King Tamba is an exciting project for Krakatoa as it contains a basket of unique critical metals comprising of rubidium, lithium, tantalum, niobium and tin. The Mineral Resource estimate was established focussing on the Rubidium component, which is hosted in a series of horizontally stacked pegmatite system. The Resource utilised many of the historic drillholes which were originally drilled to target only tantalum and niobium mineralisation only. Krakatoa extended the resource to a wider area by incorporating these historical drillholes with company drilled holes within the resource area.
The current JORC mineral resource stands at 5 million tonnes at a grade of 0.14% Rubidium oxide and 0.05% lithium oxide as shown in Table 1 below:
Mineralisation starts from surface and is highlighted by thick zones of pegmatite (upto 70m recorded). It remains open in all directions and additional zones of pegmatites have been interpreted within the license area.
Locally the pegmatite veins consist primarily of quartz, microcline, albite and muscovite with beryl and tourmaline as accessory phases. Some of the thicker pegmatites are zoned with a quartz core and feldspar margins. Tapiolite and tantalite and minor microlite were the tantalum- bearing minerals mined here with tin (as cassiterite) and up to 2% tungsten noted. Niobium also occurs within tantalite. Zinnwaldite and lepidolite (lithium-bearing micas) have been noted in some pegmatites within P59/2082. Lepidolite is the main Rb bearing mineral and can contain up to 3.2 weight % rubidium.
The first documented proper exploration comprised minor shallow percussion and auger drilling in the 1960. The projects main exploration and development phase occurred from 1999 to 2003. In 1999 Australasian Gold Mines (renamed Tantalum Australia Pty Ltd in 2002) commenced close-spaced shallow resource drilling. They defined an exploration target of 12Mt of tantalum bearing pegmatite, (17/08/2000, ASX Announcement). Furthermore, the exploration completed by Australasian determined that the tantalum bearing pegmatites are stacked vertically to a depth of at least 100m. Mining of the project was completed via an open pit for Ta from 2001 to 2002. Processing was undertaken via a pilot plant and finished in 2003. The mine was placed on care and maintenance in 2005 and has partially been removed since.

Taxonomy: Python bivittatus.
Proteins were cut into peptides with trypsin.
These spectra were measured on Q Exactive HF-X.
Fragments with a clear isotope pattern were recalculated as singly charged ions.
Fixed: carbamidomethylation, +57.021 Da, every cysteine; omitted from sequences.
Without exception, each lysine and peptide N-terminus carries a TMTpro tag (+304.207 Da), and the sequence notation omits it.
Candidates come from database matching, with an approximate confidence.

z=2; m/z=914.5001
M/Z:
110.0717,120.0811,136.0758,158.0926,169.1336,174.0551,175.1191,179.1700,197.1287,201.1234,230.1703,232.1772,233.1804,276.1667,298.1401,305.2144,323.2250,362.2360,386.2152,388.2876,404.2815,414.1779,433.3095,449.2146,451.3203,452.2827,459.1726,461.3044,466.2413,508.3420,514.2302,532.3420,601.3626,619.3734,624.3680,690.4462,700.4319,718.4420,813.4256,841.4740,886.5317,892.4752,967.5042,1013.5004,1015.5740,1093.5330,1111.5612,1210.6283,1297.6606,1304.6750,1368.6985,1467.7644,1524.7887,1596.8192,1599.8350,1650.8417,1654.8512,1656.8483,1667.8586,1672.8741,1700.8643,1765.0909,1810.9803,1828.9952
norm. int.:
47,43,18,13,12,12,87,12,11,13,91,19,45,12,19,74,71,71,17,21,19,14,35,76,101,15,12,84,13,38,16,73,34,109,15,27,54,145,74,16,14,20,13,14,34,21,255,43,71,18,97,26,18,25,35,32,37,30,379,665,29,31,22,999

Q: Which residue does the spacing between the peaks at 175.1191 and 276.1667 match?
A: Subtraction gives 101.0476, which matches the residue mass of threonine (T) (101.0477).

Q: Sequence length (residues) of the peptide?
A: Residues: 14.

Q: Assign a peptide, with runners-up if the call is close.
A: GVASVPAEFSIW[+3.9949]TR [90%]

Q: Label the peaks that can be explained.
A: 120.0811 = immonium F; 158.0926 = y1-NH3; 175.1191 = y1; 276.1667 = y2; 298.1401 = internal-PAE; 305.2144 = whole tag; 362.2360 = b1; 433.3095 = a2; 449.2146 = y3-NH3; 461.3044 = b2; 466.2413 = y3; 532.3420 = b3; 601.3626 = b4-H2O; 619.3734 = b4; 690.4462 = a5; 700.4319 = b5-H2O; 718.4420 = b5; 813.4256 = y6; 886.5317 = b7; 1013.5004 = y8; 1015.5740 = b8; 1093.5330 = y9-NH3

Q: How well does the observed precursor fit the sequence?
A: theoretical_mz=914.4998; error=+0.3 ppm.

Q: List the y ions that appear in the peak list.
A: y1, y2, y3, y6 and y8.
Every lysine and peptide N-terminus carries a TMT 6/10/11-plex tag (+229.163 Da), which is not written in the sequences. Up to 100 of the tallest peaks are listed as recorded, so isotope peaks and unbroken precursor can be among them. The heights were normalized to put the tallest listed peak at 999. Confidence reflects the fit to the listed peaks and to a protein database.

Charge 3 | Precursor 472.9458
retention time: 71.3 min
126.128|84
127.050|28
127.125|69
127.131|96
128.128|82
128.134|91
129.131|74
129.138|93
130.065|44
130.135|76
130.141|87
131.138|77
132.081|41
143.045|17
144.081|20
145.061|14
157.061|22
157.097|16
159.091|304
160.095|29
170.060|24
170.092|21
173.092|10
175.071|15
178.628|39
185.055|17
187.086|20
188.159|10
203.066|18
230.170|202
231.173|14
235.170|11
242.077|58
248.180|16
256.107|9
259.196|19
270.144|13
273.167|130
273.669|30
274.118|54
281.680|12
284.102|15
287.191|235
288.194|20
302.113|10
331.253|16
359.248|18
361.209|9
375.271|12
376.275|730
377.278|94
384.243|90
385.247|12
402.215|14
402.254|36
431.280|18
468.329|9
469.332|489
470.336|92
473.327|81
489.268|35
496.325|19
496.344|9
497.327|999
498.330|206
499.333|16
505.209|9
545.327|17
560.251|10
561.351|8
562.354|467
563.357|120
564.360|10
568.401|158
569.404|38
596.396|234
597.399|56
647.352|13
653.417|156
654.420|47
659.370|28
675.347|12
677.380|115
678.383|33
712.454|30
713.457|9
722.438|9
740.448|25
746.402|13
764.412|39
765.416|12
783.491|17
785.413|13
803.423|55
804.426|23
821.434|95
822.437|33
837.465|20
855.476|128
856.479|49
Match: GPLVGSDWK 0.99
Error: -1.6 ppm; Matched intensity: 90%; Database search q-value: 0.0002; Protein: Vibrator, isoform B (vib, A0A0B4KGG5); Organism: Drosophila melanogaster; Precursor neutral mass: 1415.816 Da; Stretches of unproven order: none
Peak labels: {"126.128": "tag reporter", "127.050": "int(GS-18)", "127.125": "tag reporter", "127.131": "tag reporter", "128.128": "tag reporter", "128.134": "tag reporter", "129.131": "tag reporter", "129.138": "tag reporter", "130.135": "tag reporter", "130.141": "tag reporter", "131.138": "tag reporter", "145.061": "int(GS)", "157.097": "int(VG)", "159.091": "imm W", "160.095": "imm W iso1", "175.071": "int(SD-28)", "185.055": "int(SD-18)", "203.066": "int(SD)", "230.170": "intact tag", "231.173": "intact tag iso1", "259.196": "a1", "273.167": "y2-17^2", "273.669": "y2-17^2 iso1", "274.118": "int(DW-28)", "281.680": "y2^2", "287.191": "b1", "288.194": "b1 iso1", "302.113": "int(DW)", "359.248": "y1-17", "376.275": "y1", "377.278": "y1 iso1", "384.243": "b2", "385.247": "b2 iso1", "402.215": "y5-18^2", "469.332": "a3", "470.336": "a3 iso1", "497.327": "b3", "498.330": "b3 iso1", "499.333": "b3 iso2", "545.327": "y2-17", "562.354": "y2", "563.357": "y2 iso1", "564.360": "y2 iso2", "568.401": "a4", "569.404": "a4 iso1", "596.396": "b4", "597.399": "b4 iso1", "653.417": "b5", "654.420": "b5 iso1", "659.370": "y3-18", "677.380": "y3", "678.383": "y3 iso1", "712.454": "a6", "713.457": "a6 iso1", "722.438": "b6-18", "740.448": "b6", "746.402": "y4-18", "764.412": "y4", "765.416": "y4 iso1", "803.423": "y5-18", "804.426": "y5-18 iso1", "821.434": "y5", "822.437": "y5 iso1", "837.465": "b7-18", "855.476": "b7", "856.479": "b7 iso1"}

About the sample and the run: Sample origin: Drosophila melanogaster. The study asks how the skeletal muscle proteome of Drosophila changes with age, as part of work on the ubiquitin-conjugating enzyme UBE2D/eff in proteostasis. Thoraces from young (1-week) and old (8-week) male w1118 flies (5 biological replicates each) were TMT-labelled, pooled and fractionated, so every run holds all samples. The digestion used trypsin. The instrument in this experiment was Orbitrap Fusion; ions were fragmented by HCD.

Historical mining production records are inaccurate, a 2013 estimate (Hayden) was that about 180kt of ore had been mined. Most but not all of this has been processed for a yield of around 27t of Ta2O5. A total of 18.56 tonnes of beryl ore at 10.858% was additionally mined from pegmatites for 2,015t of beryl recovered between 1961 to 1971.
After tantalum mining ceased the main exploration was done in 2011-2013 by Meridian 120 Mining. They completed a thorough data compilation, detailed mapping and rock-chip sampling of 3 areas outside P59/2082 and lag and soil sampling over specific areas. This work defined a number of new Ta-Nb-W-Sn anomalies some of which remain open and warrant extending. This work requires a detailed evaluation and Rb was not part of the assay suite. The Southern Pegmatite swarm was recommended further work and notably, there are no drillholes in this area.
Historically the concerted exploration effort concentrated on the main Mine area and little work was done outside it. Since cessation of mining, limited exploration has defined strong surface geochemical anomalies and numerous areas of pegmatites that require further evaluation. Besides KTAs limited work in 2016-17 no historical work focussed on rubidium. The project is clearly under-explored, the historical drilling was very shallow as it mainly focused on defining shallow open pitable resources in the mine area. After completing the data synthesis and evaluation KTA will commence field programs to define drill targets, starting with the Southern Pegmatite Swarm.